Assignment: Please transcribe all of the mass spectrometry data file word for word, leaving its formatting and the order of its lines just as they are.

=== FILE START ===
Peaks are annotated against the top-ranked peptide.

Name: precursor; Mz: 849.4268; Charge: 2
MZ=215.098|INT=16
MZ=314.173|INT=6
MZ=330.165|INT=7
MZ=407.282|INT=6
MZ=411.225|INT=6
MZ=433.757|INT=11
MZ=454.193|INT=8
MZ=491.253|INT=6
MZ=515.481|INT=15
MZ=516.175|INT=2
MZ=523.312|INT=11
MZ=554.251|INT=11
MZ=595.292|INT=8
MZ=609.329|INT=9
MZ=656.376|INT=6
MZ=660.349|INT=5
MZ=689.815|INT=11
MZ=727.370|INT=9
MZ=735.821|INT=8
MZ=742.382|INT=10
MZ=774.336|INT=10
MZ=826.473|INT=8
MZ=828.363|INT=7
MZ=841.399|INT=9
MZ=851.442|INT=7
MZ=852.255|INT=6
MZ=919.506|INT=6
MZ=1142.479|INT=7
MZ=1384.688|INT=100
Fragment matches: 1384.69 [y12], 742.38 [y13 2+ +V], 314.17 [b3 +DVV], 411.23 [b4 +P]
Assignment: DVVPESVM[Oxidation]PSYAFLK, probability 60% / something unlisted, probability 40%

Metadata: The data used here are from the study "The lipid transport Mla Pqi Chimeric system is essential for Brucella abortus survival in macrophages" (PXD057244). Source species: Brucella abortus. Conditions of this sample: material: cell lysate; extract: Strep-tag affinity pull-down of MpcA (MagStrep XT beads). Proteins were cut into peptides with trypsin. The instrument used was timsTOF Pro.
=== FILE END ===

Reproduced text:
Peaks are annotated against the top-ranked peptide.

Name: precursor; Mz: 849.4268; Charge: 2
MZ=215.098|INT=16
MZ=314.173|INT=6
MZ=330.165|INT=7
MZ=407.282|INT=6
MZ=411.225|INT=6
MZ=433.757|INT=11
MZ=454.193|INT=8
MZ=491.253|INT=6
MZ=515.481|INT=15
MZ=516.175|INT=2
MZ=523.312|INT=11
MZ=554.251|INT=11
MZ=595.292|INT=8
MZ=609.329|INT=9
MZ=656.376|INT=6
MZ=660.349|INT=5
MZ=689.815|INT=11
MZ=727.370|INT=9
MZ=735.821|INT=8
MZ=742.382|INT=10
MZ=774.336|INT=10
MZ=826.473|INT=8
MZ=828.363|INT=7
MZ=841.399|INT=9
MZ=851.442|INT=7
MZ=852.255|INT=6
MZ=919.506|INT=6
MZ=1142.479|INT=7
MZ=1384.688|INT=100
Fragment matches: 1384.69 [y12], 742.38 [y13 2+ +V], 314.17 [b3 +DVV], 411.23 [b4 +P]
Assignment: DVVPESVM[Oxidation]PSYAFLK, probability 60% / something unlisted, probability 40%

Metadata: The data used here are from the study "The lipid transport Mla Pqi Chimeric system is essential for Brucella abortus survival in macrophages" (PXD057244). Source species: Brucella abortus. Conditions of this sample: material: cell lysate; extract: Strep-tag affinity pull-down of MpcA (MagStrep XT beads). Proteins were cut into peptides with trypsin. The instrument used was timsTOF Pro.